HOLY SOULS – day 13

HOLY SOULS – day 13


Sr of the Heart of Mary (Norah Coyne) was born at woodford in Essex on November 15th 1910 and baptised in the nearby Franciscan church. She had one sister to whom she was devoted. Her Mother came from a staunch Church of England family and her Father, although of Irish Catholic stock, did not practice his religion. Norah therefore received her knowledge of the Catholic faith from her Ursuline schooling. An accident on the hockey pitch caused her a spinal injury that  led to increasing disability in later life. Her desire to become a sports teacher was discouraged by her father and so she took up clerical work in London. After joining the Legion of Mary she seriously thought about going as a missionary to China. But a priest whom she consulted directed her to Carmel and she entered Notting Hill in 1936. Her decision met with strong opposition on both sides of the family and she only had the support of her sister. Her mother eventually came to accept and was reconciled to her daughter. Alas her father never accepted her vocation and she never saw him again. In the last months before her death she seemed to relive the anguish of this time. She became very preoccupied with her father’s unhappiness and every day she agonised  afresh over the question whether she should have gone home to put his mind at rest. It was a revelation of how her heart must have been torn during her early years in Carmel.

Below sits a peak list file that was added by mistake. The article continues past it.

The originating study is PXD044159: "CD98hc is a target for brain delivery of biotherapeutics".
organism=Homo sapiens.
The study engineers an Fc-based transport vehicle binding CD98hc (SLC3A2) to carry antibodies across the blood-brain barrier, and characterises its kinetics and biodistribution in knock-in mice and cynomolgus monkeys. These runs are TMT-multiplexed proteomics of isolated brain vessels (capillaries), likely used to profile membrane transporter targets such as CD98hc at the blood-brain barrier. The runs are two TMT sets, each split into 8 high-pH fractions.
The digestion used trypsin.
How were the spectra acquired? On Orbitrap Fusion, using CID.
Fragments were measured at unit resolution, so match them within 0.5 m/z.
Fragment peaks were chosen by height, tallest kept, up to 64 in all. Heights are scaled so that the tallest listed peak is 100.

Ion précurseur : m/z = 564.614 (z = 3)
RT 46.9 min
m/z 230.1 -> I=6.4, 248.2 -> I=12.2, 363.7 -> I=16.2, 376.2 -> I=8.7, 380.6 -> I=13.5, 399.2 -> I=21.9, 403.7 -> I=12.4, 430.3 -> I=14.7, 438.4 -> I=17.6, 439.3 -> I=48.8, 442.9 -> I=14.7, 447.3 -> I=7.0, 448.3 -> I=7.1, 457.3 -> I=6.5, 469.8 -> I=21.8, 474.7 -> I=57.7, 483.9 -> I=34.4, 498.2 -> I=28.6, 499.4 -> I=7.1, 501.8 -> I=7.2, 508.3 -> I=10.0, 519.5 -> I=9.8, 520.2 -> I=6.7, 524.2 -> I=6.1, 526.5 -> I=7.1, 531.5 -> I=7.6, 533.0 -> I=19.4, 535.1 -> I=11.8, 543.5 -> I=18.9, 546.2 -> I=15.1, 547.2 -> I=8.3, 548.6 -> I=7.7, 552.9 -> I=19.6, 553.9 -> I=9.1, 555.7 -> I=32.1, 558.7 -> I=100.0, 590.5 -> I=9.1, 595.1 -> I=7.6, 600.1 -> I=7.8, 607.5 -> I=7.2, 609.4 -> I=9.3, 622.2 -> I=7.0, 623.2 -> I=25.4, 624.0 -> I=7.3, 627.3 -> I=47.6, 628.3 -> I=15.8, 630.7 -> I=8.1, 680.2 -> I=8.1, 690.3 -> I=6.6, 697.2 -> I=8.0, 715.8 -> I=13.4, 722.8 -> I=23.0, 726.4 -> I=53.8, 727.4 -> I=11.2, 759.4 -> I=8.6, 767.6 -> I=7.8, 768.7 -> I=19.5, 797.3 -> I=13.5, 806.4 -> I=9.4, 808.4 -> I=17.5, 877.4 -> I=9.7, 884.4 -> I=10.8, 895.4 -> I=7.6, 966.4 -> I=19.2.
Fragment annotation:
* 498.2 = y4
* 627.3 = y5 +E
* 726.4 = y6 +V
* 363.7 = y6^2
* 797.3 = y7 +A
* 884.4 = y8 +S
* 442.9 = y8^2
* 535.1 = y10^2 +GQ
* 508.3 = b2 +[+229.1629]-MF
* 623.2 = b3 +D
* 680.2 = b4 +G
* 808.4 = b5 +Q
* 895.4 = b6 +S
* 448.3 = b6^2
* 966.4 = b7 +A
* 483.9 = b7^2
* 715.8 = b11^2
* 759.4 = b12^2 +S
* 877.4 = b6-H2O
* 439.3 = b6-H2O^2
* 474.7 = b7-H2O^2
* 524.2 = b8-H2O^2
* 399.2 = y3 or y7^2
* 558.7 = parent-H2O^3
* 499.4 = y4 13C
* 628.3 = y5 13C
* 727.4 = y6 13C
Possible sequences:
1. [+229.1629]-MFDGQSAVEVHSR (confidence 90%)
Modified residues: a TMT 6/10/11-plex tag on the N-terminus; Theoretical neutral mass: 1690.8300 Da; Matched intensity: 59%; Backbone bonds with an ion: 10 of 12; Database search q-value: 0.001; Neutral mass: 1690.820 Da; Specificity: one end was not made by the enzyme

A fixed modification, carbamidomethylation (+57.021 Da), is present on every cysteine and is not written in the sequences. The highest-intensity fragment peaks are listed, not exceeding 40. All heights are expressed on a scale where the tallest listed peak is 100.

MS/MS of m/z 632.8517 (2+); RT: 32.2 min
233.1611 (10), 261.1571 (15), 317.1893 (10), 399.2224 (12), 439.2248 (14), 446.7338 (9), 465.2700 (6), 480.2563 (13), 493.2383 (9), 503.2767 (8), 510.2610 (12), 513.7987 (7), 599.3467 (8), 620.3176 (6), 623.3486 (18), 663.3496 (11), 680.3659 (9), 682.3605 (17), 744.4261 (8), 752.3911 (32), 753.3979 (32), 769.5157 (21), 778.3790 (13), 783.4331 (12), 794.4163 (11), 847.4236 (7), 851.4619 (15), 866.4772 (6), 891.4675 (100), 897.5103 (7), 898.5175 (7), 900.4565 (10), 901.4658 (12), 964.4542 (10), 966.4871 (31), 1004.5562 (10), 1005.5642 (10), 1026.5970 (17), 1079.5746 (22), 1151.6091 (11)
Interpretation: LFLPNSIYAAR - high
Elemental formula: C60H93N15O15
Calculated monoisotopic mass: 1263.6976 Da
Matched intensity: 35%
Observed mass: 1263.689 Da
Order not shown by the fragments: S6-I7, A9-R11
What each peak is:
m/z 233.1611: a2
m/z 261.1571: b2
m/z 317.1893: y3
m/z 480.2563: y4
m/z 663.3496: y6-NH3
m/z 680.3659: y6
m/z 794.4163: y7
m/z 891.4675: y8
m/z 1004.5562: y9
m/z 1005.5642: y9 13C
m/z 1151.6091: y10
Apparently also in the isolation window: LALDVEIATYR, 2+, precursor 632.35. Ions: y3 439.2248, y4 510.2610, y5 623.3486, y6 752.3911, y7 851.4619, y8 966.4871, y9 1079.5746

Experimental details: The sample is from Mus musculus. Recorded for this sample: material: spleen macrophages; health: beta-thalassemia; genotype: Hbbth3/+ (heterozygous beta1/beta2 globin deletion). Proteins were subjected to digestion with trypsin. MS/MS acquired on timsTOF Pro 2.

With her strong and determined character and her straightforward approach to life, Sr of the Heart of Mary became a Carmelite of uncompromising fidelity and generosity, although hers was always an unassuming presence. On the Monday before Lent she spent the day in bed and on the morning of Shrove Tuesday she said peacefully, “I want to go home”. She remained conscious  all day, her mind clear, her sense perceptions sharpened (she could hear a whisper) as if her valiant spirit was already struggling free from the limitations of her wasted body. We thought the end would come swiftly but it was not until the small hours of Ash Wednesday that her laboured breathing finally ceased and she was able to take her flight to God, to whom her life had been so totally given. The opening antiphon at Lauds that morning was “My heart is ready, O God, my heart is ready”. Her heart was surely ready for the fulness of the loving encounter with her Lord.